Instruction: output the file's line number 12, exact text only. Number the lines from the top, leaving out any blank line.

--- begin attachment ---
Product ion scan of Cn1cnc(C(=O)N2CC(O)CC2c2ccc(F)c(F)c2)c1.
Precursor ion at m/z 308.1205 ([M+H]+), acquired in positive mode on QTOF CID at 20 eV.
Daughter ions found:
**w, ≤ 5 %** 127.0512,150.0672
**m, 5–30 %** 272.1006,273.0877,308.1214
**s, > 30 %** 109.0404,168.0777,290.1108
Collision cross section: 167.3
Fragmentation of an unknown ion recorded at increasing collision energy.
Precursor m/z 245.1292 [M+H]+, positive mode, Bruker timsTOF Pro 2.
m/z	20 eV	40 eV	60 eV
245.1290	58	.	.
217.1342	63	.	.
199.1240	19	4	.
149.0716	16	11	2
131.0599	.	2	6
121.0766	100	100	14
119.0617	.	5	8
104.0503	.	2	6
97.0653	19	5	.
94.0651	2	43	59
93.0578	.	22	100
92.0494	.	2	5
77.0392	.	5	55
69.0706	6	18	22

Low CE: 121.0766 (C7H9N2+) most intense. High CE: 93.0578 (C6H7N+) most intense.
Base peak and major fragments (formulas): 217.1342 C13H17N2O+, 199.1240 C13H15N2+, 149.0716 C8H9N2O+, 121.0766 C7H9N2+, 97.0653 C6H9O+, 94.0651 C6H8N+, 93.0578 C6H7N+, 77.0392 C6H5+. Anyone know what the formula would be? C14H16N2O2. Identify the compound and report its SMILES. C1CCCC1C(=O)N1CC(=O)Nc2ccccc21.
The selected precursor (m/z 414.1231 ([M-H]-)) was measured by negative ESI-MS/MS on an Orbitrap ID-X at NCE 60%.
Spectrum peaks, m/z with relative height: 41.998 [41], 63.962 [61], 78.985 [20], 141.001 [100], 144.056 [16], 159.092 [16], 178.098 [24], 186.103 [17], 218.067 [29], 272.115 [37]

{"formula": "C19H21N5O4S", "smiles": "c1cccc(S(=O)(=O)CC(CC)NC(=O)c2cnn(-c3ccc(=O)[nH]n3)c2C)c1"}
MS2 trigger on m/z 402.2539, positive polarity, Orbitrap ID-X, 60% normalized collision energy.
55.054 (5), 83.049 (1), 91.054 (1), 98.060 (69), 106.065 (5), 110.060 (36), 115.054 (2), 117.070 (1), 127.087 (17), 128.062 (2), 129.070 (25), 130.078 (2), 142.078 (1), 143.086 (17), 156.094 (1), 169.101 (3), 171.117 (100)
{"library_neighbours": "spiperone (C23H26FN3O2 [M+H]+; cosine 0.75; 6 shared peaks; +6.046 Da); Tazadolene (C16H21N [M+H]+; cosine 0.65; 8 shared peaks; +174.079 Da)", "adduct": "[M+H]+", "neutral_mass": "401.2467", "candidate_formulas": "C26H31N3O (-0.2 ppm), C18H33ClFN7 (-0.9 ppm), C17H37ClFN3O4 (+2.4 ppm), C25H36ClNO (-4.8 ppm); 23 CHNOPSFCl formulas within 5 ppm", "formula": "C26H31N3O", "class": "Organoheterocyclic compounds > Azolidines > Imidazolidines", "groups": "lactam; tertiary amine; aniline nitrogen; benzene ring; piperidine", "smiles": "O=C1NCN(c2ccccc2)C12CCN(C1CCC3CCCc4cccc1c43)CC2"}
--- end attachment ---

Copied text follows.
217.1342	63	.	.